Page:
DEAR NATALIE: Is there anything wrong with wanting to be a wife and mother? I am 25 years old and engaged to a great guy who is 31. He and I both agree to wanting children, and he has a very stable, lucrative job at a law firm. I have wanted to have babies for as long as I remember. He says once we are married, I won’t have to work if I don’t want to, and we can start the family we both want. My mom (and my other friends) think this is a disaster waiting to happen, and I’d be crazy to give up my career to have babies. (I work in health care.) What do you think? -- FAMILY GAL
DEAR FAMILY GAL: There is nothing wrong with wanting to have a family and be a wife and a mother. There also is nothing wrong with having a career and wanting to balance that with a family life, or deciding to not have a family at all. The real issue, however, seems to be that your mother and friends are concerned for your future, and rightly so. The idea of giving up the ability to make your own money to settle down and raise a family may seem like an idyllic situation right now. You both are on the same page, you are young and in love. He has the financial stability to create a comfortable lifestyle for you and your potential children. But, you don’t want to end up in a situation down the road where maybe things don’t turn out as planned and you are left financially ruined. I know this isn’t something you want to hear, but it is important to always be prepared. Instead of completely giving up work, perhaps you could try to continue on a part-time basis. Plus, what if something happens to your husband and he loses his job? Then what? Children are many things, and expensive is definitely one of them. While being a wife and a mother are important aspects to a lot of people’s lives, it is important to remember that those roles shouldn’t be the only things that define who you are. We often times put ourselves on a back burner and try to make everyone else happy, losing ourselves in the mix. You had a life before you had a husband. Nurturing who you are outside of those parameters will only make you a better partner and a better mom when you decide to become one.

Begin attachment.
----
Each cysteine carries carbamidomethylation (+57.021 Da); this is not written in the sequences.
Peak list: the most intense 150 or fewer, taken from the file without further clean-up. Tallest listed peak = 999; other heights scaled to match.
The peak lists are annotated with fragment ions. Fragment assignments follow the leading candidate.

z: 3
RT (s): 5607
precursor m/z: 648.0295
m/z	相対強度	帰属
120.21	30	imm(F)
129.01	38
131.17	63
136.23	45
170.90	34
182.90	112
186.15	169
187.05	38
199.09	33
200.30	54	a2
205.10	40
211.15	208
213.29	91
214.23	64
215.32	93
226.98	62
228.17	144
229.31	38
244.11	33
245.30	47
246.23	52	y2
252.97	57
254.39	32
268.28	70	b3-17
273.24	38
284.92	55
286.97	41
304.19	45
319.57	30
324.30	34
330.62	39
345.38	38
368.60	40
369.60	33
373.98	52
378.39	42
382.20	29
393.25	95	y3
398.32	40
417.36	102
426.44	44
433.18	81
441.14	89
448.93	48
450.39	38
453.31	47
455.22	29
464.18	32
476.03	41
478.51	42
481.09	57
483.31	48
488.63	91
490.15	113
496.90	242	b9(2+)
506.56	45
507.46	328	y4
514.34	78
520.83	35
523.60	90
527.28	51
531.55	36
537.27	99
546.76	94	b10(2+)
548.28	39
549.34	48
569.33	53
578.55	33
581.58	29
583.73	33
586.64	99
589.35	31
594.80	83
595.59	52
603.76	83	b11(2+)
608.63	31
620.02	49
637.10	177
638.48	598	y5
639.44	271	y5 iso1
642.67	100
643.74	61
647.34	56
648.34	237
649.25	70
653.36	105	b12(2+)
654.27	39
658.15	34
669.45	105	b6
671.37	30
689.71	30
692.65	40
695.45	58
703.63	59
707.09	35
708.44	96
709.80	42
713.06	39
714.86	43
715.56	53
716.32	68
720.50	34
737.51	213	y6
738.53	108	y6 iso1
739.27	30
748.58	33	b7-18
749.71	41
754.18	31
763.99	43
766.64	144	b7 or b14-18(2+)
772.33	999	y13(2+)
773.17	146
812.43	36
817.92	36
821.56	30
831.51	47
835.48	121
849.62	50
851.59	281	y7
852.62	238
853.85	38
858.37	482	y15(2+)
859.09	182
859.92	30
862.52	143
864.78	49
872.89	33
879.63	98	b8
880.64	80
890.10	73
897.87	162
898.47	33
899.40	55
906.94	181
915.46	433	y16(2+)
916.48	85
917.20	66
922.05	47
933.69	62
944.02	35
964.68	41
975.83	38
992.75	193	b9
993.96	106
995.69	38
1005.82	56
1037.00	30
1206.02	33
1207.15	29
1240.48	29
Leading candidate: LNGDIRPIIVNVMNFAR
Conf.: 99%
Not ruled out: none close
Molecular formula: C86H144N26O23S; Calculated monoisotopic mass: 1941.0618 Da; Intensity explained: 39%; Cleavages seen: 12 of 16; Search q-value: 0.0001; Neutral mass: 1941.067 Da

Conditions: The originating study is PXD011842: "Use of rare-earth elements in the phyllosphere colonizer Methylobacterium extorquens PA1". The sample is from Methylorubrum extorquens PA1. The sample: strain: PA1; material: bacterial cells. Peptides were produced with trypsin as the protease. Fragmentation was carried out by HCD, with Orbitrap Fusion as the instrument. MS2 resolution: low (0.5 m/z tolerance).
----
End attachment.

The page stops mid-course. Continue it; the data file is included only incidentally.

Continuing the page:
Natalie's Networking Tip of the Week: Strategize ahead of time. Why are you attending this particular networking event? What skills do you bring to the table, and how can you help others there? Think about your goals beforehand. That will set you up for success.
DEAR NATALIE: While having dinner the other night at a friend’s home, the hostess came to the table and wiped bread crumbs away in front of an elderly woman who was still eating. The elderly woman turned to me and said, “Don’t you think it is rude to clean up before someone is finished eating?” I responded by stating that this had happened to me at another person’s home. Before I could finish my response, the hostess began shouting at me and using four-letter words about how rude I was to suggest that it was rude to clean up. Attempting to calm the situation, I said, “What would Emily Post say about this?” At this point, the hostess made a really terrible remark toward me that I won’t repeat. I decided at that point to leave. The elderly woman kept saying to the host that I hadn’t done anything wrong and that she was the one who made the original comment. Then the hostess said to me that I needed to apologize to her. We’ve been friends for 55 years, but I don’t think I need to apologize for anything. Am I really at fault? --NEED AN ANSWER
DEAR NEED AN ANSWER: The only one who should apologize for anything is the hostess to you for her foul mouth. Not only is it completely inappropriate to shout obscenities at someone during a dinner party, but also her over-the-top reaction is embarrassing. This isn’t about the crumbs. There has to be something deeper happening here. Either she isn’t feeling well physically or mentally and it’s being projected out in unhealthy ways, or she doesn’t like to be criticized. Either way, you said nothing wrong or out of line. She should never have yelled at you, shouted nasty language your way or demanded an apology from you. I would let this simmer down. Do not try to engage with her right now. Maybe once she comes to her senses, she will send you a note or give you a call to apologize. While I wouldn’t destroy a 55-year relationship over this, I wouldn’t apologize, either. Maybe the next time you see her, she will pretend this didn’t happen. Maybe she will gloss over it. Or maybe she will stew about it for months. It’s up to her to act. All you can do is to set up boundaries and decide what you are willing to put up with and what you aren’t. You don’t deserve to be berated by anyone --especially an old friend.
Please send your questions to Natalie Bencivenga to her email, firstname.lastname@example.org; or through postal mail to Natalie Bencivenga, 358 North Shore Dr., Pittsburgh, Pa., 15212. Follow her on Twitter at @NBSeen and on Instagram @NatalieBenci
(This column was originally published by the Pittsburgh Post-Gazette.)